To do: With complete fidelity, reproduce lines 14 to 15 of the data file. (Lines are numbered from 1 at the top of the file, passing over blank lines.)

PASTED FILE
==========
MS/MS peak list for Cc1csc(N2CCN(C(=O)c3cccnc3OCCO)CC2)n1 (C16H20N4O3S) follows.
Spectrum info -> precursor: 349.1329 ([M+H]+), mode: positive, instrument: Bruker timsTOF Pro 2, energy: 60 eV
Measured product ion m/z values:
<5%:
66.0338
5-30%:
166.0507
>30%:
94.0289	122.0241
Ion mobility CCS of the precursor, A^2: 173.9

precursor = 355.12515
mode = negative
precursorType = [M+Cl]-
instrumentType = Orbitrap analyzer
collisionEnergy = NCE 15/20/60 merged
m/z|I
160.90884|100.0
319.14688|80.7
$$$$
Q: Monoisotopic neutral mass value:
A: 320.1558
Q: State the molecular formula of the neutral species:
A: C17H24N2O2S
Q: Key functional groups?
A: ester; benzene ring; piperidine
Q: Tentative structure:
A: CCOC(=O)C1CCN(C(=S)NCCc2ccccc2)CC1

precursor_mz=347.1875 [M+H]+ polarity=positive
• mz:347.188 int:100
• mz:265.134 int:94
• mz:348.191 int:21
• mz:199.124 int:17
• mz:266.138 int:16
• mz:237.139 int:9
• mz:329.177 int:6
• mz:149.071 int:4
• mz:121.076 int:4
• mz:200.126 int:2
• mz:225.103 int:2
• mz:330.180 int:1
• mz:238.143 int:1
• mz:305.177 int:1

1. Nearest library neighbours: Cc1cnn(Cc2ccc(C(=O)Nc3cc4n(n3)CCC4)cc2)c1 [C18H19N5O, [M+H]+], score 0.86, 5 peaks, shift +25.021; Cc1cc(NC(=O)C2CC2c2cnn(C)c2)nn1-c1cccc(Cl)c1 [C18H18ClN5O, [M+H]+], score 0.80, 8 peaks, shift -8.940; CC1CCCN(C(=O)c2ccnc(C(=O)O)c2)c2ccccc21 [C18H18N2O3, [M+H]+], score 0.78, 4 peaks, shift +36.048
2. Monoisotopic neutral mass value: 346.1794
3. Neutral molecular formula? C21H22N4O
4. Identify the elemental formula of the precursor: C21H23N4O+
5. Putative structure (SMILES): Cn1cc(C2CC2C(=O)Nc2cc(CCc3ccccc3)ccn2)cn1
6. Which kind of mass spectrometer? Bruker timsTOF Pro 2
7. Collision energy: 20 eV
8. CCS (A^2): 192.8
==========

instrumentType = Orbitrap analyzer
collisionEnergy = NCE 15/20/60 merged